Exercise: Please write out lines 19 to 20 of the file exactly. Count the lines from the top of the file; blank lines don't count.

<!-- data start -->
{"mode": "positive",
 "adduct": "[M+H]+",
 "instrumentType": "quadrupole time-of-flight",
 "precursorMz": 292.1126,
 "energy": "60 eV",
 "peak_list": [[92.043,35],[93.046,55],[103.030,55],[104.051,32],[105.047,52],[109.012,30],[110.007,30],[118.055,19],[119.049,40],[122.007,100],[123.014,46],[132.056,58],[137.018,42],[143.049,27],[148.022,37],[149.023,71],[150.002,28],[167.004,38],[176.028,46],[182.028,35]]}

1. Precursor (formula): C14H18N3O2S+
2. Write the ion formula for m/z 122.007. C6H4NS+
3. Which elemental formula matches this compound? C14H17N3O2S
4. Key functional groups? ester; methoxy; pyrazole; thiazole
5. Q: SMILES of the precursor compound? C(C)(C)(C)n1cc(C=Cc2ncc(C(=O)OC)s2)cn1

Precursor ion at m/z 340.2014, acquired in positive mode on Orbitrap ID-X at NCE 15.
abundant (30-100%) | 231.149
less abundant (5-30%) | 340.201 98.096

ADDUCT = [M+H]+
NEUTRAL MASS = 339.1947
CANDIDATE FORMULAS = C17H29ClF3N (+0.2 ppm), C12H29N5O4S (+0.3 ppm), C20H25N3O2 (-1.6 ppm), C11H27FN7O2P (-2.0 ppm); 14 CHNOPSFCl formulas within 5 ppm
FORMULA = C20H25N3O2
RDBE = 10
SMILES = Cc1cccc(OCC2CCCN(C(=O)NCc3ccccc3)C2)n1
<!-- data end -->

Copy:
RDBE = 10
SMILES = Cc1cccc(OCC2CCCN(C(=O)NCc3ccccc3)C2)n1